Obituary: Paige Phillips was a fierce advocate for drug users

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A street worker who fought for better treatment for drug users, Paige Phillips was killed by BC’s tainted illicit drug supply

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Aug 20, 202213 hours ago3 minutes read 16 comments Page Phillips, 32. Provide by Scott Heffernan.Page Phillips, 32. Provide by Scott Heffernan. Photo by Page Phillips /jpeg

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Paige Phillips dared to go where others were too scared to go.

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As an outspoken advocate for harm-reduction services and end-of-life care, she was a bridge to Victoria’s marginalized, street-entrenched community.

“I think that’s where she found her home,” said a University of Victoria nursing professor, Kelli Stajduhar, who worked with the 32-year-old to develop a standard of palliative care that social workers across the province now use.

“She saw what was happening, witnessing so many of her friends from the street go into hospitals with infections, cancer or overdoses and them not getting good care. So, she went to the ER with them.”

Last week, Phillips became one of more than 10,000 British Columbians who has fatally overdosed since a public health emergency was declared in April 2016 due to increasingly toxic street drugs.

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The father of her two daughters, Jack Phillips, says if the province widened its scope of safe supply, her life might have been saved.

“Paige is part of a huge group of people whom BC’s doctor-prescribed model of safe supply doesn’t help,” said her ex-husband, who worked for years alongside Phillips at the SOLID Outreach Society.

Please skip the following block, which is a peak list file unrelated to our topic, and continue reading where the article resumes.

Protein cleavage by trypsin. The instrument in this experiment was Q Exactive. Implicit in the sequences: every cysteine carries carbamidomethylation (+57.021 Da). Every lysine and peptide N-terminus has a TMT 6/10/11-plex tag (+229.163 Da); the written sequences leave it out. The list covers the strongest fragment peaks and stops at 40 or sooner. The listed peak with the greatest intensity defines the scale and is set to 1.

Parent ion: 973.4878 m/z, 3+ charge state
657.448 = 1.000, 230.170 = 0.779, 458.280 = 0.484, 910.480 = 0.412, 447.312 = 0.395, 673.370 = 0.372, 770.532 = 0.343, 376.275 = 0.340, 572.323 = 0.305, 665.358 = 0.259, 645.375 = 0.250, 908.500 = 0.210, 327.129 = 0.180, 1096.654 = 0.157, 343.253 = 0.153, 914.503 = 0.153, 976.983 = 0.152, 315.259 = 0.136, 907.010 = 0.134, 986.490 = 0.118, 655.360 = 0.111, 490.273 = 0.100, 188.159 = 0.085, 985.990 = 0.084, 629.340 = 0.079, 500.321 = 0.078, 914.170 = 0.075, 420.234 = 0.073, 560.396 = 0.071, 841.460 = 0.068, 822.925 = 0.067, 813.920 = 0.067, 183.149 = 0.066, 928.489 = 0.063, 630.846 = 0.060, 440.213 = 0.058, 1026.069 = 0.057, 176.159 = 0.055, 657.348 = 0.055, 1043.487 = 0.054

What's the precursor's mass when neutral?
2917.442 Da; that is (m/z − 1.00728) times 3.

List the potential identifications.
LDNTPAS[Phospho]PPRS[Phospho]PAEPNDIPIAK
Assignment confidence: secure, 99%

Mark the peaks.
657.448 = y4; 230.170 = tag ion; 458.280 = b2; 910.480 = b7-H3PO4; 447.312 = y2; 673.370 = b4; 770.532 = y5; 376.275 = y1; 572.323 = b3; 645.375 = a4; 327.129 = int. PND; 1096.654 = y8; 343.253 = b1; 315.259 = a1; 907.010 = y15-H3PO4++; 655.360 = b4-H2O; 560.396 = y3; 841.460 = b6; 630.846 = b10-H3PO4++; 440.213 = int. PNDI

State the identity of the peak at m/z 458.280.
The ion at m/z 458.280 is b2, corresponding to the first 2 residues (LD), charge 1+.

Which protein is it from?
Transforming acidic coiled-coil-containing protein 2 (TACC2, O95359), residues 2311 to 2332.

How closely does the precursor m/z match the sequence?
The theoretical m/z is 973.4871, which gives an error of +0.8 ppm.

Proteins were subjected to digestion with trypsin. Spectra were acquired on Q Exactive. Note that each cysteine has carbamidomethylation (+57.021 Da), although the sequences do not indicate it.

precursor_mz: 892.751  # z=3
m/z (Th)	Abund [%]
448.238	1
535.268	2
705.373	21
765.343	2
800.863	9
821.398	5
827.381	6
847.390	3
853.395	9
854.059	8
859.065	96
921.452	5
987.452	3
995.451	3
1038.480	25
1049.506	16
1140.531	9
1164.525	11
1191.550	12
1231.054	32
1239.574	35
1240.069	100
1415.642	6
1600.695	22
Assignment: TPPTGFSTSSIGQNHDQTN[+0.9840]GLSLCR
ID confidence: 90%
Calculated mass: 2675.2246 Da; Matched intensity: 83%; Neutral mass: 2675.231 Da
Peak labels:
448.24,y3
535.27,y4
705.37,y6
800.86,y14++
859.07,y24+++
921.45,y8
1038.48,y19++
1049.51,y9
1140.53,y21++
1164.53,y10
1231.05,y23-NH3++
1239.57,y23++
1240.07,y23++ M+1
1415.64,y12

“In the end, it was dangerous street drugs that killed her.”

The couple, who met on the East coast of Canada, moved to Victoria a decade ago with a plan to help others with substance-use disorder. They started at a small peer based nonprofit.

Friday, a GoFundMe page raised close to $5,500 for her two children, ages five and eight.

“Paige was a fierce advocate. While at SOLID, they got around 40 people who were living on the block into permanent housing,” Jack said.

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She helped expand the organization to what it is now, providing more than 3,500 drug users with avenues of employment.

Phillips’ legacy also includes work as a board member for the BC-Yukon Association of Drug War Survivors in 2020, while continuing advocacy work with the Equity in Palliative Care Collaborative.

“Paige’s work connecting palliative care providers to those who needed them most helped us get sustainable funding for our inner city mobile team. Now, people have access to a nurse, an outreach worker and other supports five days a week,” Stajduhar said.

“She would go as far as to find out what people needed without any family support and help carry out their will.”

Her half-brother, Scott Heffernan, said she was responsible for his decision to enter a rehabilitation program last November.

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“I was worried my partner wouldn’t wait for me and I’d be wasting my mom’s money for the treatment. … I was making every excuse as I was in active addiction. Paige was tough but in a way I needed,” said Hefferman.

Now, nine months sober, the brother counts himself among the lucky people who Phillips helped.

She’d tell me: ‘Scott, you don’t get it, these people have nobody. They’re dying out here – this community is where I’m needed.’”

In a statement Tuesday, Health Minister Sheila Malcolmson outlined the province’s safe supply strategy, which has included the rollout of prescribed opiates and synthetics fentanyl and sufentanil to 12,000 citizens since March 2020.

The overdose-prevention measure is currently limited to a handful of federally approved pilot programs, all of which operate in Vancouver and Victoria and require doctors or nurse practitioners to prescribe the drugs.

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It has also expanded supervised consumption sites in the province to 42, Malcomson said.

“Clearly more is needed because increasing illicit drug toxicity has outstripped BC’s unprecedented addition of new overdose prevention services.”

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